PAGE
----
The safety profiles were similar regardless of anemia management strategy. The most common adverse events (occurring in 30 percent or more of patients in either group) were anemia, neutropenia, diarrhea, dysgeusia, nausea, chills, fatigue, headache, insomnia and alopecia. There was no difference in the incidence of adverse events between the ribavirin dose reduction and EPO treatment arms, including influenza-like symptoms (27 percent each), fatigue (70 percent vs. 71 percent), depression (20 percent vs. 21 percent), anxiety (12 percent each), shortness of breath (19 percent vs. 21 percent) and cardiovascular events (14 percent vs. 13 percent), respectively.
Serious adverse events occurred in 16 percent of patients in the ribavirin dose reduction arm and 13 percent of patients in the EPO arm. The discontinuation rates were 11 and 13 percent, due to any adverse event, and 2.0 and 2.4 percent due to anemia, respectively. There was one death in the ribavirin dose reduction arm that occurred three weeks following the end of treatment, with cause of death reported as “sudden cardiac death”.
Important safety information about VICTRELIS
All contraindications to peginterferon alfa and ribavirin also apply since VICTRELIS must be administered with peginterferon alfa and ribavirin. Because ribavirin may cause birth defects and fetal death, VICTRELIS in combination with peginterferon alfa and ribavirin is contraindicated in pregnant women and in men whose female partners are pregnant. Avoid pregnancy in female patients and female partners of male patients. Patients must have a negative pregnancy test prior to therapy; have monthly pregnancy tests; and use two or more forms of effective contraception, including intrauterine devices and barrier methods, during treatment and for at least 6 months after treatment has concluded. Systemic hormonal contraceptives may not be as effective in women while taking VICTRELIS and concomitant ribavirin.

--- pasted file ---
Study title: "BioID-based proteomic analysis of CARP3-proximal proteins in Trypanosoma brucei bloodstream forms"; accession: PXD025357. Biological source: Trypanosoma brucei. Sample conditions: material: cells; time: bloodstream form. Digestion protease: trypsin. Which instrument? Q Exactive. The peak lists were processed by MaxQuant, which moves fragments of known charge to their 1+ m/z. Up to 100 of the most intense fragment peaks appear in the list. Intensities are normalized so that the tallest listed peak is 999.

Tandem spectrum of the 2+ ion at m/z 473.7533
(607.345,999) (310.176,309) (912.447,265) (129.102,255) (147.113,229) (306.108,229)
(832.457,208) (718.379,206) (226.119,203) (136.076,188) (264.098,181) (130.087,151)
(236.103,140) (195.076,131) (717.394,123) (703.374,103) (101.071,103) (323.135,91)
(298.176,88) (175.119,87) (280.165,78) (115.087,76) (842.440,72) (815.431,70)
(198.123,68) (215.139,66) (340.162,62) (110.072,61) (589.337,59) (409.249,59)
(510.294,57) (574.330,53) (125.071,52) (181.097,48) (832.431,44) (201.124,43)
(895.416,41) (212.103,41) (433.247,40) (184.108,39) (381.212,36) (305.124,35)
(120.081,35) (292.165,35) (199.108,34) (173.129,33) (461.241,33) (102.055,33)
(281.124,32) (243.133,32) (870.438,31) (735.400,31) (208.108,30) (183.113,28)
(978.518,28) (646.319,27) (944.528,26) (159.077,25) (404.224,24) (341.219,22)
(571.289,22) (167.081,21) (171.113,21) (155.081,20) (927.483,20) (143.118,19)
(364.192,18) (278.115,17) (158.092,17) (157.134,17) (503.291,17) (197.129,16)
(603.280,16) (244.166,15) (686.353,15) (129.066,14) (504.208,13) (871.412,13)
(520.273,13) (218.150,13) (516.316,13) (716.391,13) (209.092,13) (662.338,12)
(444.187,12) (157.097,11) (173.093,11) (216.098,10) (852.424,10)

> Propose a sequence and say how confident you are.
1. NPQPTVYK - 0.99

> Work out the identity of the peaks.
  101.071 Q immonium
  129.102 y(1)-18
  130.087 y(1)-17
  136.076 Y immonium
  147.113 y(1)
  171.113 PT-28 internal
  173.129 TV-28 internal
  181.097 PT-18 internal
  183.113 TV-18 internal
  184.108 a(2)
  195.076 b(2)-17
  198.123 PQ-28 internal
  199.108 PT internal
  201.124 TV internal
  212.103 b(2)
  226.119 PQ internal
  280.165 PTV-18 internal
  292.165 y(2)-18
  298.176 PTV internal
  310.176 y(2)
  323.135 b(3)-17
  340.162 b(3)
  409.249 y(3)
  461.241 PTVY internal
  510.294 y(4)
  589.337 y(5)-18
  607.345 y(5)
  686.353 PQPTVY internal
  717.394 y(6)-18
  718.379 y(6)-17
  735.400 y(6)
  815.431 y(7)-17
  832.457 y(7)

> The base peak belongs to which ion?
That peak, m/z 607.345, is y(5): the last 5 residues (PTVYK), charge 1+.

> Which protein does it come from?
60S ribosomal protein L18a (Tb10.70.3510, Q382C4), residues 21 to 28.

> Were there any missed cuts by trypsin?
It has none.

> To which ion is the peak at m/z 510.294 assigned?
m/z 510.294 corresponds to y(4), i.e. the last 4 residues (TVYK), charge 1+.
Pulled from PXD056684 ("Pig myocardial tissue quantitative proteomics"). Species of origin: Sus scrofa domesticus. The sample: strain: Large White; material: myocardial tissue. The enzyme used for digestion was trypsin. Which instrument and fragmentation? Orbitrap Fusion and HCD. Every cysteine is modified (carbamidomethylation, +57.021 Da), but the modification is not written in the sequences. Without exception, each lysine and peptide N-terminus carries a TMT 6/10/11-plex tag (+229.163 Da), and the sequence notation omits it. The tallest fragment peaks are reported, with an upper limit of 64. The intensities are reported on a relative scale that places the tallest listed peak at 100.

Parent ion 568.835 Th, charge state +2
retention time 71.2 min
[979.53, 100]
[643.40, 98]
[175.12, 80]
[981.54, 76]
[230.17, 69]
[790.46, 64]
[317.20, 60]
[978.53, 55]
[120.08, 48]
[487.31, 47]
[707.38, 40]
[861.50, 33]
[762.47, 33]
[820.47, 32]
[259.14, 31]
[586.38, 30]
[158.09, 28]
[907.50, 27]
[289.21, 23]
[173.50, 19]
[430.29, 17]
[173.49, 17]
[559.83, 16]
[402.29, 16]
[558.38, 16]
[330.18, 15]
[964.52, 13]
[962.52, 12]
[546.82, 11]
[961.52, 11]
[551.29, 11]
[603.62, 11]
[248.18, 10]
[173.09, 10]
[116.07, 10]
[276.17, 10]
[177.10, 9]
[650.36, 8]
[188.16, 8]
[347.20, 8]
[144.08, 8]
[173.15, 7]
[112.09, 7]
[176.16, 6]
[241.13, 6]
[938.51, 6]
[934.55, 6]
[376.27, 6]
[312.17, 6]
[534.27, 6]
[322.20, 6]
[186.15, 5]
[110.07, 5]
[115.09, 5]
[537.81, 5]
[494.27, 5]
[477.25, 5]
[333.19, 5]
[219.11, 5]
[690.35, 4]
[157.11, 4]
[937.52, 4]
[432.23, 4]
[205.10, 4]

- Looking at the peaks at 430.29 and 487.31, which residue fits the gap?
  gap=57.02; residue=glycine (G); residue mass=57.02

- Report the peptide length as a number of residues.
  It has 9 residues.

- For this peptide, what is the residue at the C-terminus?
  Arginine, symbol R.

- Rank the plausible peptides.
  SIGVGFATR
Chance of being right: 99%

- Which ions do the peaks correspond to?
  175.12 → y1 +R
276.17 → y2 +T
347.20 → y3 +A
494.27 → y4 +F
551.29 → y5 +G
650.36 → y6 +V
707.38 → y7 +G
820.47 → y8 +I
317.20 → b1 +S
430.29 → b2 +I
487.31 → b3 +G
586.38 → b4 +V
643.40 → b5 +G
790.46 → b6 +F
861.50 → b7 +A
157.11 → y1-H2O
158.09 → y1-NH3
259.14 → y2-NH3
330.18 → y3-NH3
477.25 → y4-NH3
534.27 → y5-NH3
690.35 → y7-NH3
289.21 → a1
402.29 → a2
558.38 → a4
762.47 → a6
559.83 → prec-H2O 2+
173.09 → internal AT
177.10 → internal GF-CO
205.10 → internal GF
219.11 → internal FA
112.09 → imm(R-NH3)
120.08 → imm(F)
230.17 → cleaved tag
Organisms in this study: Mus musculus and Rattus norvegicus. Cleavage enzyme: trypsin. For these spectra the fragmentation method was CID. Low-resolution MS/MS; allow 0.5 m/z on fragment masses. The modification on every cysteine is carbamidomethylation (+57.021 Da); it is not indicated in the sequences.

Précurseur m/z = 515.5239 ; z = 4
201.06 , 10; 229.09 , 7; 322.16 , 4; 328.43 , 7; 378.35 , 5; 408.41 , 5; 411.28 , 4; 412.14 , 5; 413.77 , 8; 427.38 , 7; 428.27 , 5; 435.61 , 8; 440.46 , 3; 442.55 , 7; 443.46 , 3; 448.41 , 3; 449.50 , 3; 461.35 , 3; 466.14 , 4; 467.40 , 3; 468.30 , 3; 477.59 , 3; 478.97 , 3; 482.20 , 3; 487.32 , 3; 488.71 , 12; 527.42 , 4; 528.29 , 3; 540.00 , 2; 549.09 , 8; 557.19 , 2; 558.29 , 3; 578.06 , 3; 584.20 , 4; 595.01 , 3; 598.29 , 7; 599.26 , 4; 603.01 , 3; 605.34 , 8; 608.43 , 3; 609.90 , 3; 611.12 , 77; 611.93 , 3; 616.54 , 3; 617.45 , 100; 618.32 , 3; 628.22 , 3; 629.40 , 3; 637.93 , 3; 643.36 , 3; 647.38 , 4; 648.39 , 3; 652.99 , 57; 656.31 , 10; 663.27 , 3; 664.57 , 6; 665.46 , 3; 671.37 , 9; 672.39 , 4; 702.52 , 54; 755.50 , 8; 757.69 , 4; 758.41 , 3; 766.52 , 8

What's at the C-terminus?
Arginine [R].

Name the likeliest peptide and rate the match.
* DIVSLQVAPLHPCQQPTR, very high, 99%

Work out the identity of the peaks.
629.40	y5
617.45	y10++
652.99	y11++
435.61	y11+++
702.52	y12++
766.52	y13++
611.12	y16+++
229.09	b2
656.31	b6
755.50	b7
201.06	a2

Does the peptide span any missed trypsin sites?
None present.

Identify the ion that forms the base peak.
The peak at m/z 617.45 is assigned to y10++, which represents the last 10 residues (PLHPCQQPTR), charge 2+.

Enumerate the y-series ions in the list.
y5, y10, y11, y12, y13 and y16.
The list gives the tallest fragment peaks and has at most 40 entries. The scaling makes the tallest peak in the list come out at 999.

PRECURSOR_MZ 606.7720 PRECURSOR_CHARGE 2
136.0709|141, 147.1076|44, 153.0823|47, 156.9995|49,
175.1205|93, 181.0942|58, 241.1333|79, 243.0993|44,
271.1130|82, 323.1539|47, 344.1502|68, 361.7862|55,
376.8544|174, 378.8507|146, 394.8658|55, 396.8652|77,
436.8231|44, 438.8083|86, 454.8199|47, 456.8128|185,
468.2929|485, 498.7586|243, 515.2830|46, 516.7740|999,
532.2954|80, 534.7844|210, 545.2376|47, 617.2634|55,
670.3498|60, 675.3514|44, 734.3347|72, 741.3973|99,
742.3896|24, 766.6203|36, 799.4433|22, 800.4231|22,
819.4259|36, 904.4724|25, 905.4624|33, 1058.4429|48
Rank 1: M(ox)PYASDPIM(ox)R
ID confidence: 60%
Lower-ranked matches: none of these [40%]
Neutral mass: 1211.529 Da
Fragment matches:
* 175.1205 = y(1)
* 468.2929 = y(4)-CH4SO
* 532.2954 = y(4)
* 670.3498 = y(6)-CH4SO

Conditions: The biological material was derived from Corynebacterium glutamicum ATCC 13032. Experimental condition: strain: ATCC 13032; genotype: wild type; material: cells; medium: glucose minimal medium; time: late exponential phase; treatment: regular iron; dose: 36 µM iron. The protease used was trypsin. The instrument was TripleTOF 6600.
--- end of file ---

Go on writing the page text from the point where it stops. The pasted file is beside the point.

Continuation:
VICTRELIS is contraindicated in coadministration with drugs that are highly dependent on CYP3A4/5 for clearance, and for which elevated plasma concentrations are associated with serious and/or life-threatening events. VICTRELIS also is contraindicated in coadministration with potent CYP3A4/5 inducers where significantly reduced VICTRELIS plasma concentrations may be associated with reduced efficacy. Drugs that are contraindicated with VICTRELIS include: alfuzosin, carbamazepine, phenobarbital, phenytoin, rifampin, dihydroergotamine, ergonovine, ergotamine, methylergonovine, cisapride, St. John’s Wort (hypericum perforatum), lovastatin, simvastatin, drosperinone, Revatio® (sildenafil) or Adcirca® (tadalafil) (when used for the treatment of pulmonary arterial hypertension), pimozide, triazolam, and orally administered midazolam.